This post originally appeared on Trulia.
If you’re planning to sell your home, chances are good that you’re seeking a lifestyle level-up: you want to bring your home’s size, shape, features, location, maintenance and financial obligations into better alignment with your life – or your future. Making sure that you execute a home sale that actually does align your home with your life requires a lot of prep work.
For most home sellers, it’s the property preparation work that is top of mind. You’ve gotta pick an agent, let them come and tell you all the junk that has to go, pack up that stuff and then let the painters and housekeepers do their job. Then, and only then, the stagers can begin, telling you to pack up all the rest of your stuff so they can create a really clutter-free, updated, neutrally-chic vignette of an irresistible life in your home for the next folks. (Be forewarned – sellers have been known to love their post-staging house so much they question their decision to move!)
But there are a number of financial prep steps that also need to happen to ensure your home’s sale actually does improve your life the way you hope it will, without creating any surprise dramas or burdens. Here are four of those money-do’s to add into your list of home sale prep steps:
1. Get clear on your current credit status.
I know, I know—checking credit is an ever-present item on a home buyer’s prep checklist. But if you’re selling a home, chances are good that you’ll want to buy a replacement one. The best time to spot credit glitches and hitches—bills you need to pay down, rogue errors and the like—is not when your current home is on the escrow countdown. If you’re thinking you want to sell your home this year, now is the time to check your credit, spot issues and begin fixing them.
Some credit rehabilitation projects take months, even a year, to complete—so the earlier you get started, the more time you’ll have on your side. And this advice is for everyone—even if you think you have stellar credit, check your reports far enough in advance that you can spot and dispute any erroneous information that might have found its way there. Get started by visiting AnnualCreditReport.com—and revisit this post for an even deeper dive into what you’re looking for, and what you need to do.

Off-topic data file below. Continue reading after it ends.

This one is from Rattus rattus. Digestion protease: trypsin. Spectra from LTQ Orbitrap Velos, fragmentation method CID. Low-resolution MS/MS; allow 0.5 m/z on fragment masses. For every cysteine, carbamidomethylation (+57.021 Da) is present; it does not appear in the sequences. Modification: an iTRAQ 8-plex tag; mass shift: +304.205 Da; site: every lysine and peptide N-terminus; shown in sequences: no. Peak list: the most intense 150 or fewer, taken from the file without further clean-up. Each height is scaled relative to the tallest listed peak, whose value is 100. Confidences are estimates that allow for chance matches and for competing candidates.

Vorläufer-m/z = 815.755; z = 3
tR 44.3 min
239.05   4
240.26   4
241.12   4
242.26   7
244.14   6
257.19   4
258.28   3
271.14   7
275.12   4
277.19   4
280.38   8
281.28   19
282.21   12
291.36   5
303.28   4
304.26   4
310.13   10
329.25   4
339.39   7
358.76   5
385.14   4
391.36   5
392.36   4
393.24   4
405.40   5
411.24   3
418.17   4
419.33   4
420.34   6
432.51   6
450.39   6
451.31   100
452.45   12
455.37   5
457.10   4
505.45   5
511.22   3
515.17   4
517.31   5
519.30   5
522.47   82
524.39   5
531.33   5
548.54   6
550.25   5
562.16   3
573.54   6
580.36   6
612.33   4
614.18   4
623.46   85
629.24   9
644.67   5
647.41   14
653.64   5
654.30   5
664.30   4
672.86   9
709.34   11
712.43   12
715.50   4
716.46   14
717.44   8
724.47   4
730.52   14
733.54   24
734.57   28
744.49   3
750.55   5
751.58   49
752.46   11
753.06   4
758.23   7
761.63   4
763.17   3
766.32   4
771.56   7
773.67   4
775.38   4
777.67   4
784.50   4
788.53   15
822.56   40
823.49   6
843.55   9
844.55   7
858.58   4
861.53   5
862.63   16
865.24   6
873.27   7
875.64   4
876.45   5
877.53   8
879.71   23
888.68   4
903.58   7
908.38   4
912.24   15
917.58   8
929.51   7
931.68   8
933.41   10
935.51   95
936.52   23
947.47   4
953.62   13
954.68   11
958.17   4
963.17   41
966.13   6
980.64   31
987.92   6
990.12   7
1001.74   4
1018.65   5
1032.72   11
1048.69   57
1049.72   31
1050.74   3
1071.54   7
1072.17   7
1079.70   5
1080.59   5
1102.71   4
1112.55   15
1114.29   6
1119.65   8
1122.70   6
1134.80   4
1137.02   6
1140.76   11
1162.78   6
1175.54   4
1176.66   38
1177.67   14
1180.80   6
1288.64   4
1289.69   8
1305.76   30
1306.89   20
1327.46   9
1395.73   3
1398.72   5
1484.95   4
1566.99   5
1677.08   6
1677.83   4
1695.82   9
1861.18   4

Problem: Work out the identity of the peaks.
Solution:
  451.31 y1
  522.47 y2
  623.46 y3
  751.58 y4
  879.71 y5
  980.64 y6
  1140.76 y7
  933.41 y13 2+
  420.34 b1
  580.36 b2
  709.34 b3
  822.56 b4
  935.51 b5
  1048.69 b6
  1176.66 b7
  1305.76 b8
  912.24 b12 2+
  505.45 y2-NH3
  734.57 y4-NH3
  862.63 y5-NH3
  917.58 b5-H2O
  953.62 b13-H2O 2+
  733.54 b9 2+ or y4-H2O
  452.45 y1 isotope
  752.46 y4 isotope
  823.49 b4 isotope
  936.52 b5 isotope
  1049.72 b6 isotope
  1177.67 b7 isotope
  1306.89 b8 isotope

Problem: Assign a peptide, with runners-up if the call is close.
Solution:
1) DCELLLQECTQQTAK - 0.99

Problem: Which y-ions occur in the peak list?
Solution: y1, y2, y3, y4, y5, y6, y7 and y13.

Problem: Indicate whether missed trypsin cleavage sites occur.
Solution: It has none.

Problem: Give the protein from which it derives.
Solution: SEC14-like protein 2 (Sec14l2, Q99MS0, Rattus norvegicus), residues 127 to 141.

2. Scope out your minimum desired decrease—or maximum tolerance for increase—in housing costs.
Often times, we eyeball these things: rates are still good, you just got a raise, you can well afford your current payment, looks like your home is worth more now and those houses up the hill don’t cost that much more – time to move up, right?
Maybe so. But maybe no. There’s a lot more to account for in this equation. You need to factor in what the actual increase in your mortgage payment will be, but also how much you’ll net on your home, how much cash you’ll need to close on your next one, and how much your utilities, property taxes, insurance and other home-related expenses might increase if you move up.
Same with downsizing: if you downsize from a home you’ve live in for decades to a brand new, but smaller, condo – you could actually see an increase in property taxes in some areas and get an HOA bill you never had before, to boot. By no means does that mean it’s not the right move to make: the increased bills might be offset by decreased heating, cooling and maintenance, and the fact is that the smaller, new place might just be the right size and style for the next stage of your life.
But you can’t know that’s the fact until you have clarity about how much you can truly, sustainably, wisely afford to spend on your next move. To get this clarity before you list, you’ll need to enlist:
- your agent – who can help you understand what sort of downsize or move-up property you can get at various price points
- your mortgage broker – they can help you understand various financial scenarios for purchase prices, down payments and monthly payments – including property taxes
- your tax advisor – who can help you understand the differential impact of various next-home scenarios on your income tax situation, and